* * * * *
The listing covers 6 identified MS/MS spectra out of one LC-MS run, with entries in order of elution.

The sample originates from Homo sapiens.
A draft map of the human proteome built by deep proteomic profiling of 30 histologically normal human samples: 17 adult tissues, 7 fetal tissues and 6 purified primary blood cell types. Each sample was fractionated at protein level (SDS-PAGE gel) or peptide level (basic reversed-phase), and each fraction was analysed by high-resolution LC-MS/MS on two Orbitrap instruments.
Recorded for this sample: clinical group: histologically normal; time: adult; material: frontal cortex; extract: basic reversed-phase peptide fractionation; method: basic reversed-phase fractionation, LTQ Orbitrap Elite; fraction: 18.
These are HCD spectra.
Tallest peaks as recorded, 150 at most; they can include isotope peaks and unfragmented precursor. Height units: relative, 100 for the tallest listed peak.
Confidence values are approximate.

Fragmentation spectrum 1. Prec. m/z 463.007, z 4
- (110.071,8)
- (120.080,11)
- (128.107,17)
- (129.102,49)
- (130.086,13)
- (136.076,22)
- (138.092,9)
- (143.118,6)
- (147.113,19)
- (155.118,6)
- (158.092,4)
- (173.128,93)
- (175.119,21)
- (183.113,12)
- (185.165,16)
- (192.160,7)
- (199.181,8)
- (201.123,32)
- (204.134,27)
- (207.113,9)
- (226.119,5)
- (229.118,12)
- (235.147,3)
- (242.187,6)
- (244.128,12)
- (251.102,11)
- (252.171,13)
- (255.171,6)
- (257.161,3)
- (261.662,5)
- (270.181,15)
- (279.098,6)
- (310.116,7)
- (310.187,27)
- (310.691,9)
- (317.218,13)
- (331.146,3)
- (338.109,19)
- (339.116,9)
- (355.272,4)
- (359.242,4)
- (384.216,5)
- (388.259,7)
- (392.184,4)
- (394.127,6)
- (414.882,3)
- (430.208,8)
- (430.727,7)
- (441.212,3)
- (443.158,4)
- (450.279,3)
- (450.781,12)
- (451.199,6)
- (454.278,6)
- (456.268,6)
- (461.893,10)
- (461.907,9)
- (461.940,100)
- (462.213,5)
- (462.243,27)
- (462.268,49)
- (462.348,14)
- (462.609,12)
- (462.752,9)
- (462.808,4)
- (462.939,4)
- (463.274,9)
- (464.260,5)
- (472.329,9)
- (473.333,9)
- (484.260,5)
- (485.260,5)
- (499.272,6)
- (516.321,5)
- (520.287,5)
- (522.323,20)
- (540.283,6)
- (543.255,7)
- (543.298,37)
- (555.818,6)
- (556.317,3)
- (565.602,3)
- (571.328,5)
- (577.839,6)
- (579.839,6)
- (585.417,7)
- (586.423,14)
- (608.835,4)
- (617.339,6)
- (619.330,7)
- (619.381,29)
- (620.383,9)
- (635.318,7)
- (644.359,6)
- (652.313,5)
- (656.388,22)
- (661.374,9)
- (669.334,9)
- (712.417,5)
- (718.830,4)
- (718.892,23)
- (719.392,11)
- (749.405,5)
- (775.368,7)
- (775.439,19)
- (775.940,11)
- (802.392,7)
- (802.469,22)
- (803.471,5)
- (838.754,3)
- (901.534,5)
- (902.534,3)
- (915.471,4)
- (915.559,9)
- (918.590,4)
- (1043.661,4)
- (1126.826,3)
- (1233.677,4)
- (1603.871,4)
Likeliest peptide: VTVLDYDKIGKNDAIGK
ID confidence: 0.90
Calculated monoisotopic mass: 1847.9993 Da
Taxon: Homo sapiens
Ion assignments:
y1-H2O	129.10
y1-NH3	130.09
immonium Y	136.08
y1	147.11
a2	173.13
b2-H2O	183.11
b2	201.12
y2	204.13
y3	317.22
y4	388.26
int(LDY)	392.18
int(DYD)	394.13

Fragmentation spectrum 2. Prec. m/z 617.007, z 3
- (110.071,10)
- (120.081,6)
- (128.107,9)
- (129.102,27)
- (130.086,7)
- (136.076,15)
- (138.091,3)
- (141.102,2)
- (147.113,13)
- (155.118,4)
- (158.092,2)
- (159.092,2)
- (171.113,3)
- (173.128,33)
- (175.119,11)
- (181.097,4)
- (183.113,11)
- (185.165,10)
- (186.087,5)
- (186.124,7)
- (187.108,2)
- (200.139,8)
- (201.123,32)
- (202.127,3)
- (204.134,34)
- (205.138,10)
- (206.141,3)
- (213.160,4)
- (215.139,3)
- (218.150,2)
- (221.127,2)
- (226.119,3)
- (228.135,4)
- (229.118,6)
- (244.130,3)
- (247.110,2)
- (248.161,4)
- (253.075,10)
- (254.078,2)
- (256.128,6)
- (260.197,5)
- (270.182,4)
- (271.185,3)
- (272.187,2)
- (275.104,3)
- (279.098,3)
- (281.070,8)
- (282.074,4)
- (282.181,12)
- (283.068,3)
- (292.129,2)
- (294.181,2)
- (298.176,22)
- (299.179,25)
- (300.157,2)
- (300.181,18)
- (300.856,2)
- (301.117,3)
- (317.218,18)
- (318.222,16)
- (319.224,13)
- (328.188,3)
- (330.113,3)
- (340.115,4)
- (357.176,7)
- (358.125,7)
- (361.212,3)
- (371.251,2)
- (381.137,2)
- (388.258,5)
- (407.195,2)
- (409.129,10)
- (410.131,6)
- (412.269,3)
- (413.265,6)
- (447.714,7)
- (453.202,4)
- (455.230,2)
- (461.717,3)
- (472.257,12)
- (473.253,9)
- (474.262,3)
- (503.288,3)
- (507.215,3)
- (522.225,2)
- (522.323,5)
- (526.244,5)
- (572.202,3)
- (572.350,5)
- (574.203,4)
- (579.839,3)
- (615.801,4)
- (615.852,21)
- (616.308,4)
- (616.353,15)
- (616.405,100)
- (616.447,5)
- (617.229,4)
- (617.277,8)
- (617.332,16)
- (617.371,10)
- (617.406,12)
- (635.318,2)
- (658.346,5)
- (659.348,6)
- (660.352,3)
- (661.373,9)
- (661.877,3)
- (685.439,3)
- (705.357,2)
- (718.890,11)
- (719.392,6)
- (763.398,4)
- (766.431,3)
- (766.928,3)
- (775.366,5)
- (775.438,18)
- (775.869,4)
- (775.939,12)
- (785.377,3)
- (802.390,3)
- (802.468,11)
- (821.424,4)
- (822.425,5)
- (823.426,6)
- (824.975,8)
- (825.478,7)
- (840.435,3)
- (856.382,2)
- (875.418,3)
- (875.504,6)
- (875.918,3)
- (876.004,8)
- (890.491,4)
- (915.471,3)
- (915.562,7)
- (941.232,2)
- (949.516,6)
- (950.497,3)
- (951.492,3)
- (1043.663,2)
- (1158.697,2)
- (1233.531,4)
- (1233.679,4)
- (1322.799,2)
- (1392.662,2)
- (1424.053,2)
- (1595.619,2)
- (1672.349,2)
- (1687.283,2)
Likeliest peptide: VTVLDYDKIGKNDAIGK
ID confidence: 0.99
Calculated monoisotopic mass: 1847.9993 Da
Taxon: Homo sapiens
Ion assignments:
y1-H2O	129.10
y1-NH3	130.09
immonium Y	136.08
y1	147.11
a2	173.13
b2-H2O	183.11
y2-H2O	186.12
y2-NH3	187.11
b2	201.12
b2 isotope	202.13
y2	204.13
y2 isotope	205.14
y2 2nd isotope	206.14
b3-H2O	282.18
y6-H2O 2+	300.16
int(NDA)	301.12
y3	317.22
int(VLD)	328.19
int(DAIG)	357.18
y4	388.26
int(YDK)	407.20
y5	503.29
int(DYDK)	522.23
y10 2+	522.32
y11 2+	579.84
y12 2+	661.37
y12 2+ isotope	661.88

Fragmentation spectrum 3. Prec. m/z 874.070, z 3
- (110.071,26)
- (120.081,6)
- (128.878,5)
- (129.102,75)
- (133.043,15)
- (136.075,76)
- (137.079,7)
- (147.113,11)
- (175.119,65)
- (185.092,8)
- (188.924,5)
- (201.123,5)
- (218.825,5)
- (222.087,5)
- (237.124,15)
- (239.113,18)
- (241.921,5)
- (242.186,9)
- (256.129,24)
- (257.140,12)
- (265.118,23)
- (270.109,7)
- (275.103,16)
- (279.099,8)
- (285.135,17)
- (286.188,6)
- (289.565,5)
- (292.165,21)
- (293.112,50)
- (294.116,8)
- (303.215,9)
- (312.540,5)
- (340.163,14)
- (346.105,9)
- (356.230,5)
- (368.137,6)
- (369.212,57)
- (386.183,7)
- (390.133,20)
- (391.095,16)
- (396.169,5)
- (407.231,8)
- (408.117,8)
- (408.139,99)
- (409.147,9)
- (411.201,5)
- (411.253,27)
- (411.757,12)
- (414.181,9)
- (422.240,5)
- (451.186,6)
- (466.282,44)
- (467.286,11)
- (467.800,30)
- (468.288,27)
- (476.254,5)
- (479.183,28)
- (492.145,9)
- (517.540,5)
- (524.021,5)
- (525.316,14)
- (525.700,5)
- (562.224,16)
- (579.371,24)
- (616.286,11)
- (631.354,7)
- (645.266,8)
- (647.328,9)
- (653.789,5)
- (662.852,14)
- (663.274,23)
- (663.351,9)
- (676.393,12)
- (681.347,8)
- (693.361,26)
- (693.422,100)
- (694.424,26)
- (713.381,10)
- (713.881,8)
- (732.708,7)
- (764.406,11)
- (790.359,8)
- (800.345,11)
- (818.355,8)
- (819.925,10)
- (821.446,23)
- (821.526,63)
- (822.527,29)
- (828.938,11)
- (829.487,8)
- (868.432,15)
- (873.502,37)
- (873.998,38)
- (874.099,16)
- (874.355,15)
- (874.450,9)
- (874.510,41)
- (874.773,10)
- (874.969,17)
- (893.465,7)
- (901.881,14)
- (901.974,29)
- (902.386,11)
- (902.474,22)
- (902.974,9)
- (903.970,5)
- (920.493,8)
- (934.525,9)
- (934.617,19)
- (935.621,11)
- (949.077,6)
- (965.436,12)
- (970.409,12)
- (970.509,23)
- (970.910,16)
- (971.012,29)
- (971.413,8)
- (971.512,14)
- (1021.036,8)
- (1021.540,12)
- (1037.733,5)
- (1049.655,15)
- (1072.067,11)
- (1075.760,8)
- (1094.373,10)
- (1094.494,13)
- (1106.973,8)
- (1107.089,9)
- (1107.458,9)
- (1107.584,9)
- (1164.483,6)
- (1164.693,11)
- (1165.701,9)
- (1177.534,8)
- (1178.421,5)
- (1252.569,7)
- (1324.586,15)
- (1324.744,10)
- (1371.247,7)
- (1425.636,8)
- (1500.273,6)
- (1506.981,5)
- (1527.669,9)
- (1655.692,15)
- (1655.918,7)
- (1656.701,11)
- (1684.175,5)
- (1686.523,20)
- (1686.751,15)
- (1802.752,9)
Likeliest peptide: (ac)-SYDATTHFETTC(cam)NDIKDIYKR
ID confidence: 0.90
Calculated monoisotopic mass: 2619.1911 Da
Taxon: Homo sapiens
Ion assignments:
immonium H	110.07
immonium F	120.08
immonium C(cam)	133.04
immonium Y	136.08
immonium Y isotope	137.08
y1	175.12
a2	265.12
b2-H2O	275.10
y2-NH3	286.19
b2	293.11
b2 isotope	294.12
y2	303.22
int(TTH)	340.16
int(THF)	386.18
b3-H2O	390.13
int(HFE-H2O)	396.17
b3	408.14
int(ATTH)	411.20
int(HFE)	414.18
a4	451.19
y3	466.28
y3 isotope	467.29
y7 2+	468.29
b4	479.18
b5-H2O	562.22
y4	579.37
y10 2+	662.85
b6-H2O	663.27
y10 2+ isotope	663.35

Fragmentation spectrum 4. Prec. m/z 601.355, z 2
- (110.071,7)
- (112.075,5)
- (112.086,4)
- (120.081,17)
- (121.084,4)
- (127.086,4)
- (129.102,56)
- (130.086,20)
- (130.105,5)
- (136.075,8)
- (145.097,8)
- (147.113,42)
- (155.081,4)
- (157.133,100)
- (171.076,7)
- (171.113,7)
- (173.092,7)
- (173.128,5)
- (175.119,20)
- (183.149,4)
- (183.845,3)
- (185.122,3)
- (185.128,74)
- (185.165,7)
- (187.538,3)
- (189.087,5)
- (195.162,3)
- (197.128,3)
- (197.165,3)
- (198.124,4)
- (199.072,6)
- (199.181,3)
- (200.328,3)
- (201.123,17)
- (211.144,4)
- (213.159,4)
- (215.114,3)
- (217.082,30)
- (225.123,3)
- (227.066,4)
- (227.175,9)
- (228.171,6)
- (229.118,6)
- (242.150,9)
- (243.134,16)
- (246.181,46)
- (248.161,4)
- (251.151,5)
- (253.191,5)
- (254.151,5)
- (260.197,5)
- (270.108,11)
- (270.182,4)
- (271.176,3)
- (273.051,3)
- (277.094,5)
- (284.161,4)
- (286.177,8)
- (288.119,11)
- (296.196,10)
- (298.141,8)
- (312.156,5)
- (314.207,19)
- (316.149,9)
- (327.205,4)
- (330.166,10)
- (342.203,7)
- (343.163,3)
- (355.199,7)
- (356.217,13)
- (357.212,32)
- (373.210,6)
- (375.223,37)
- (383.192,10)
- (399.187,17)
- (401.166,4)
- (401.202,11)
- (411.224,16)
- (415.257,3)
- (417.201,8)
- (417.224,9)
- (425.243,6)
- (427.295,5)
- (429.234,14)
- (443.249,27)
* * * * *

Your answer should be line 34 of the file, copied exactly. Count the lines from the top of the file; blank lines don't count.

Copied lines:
- (251.102,11)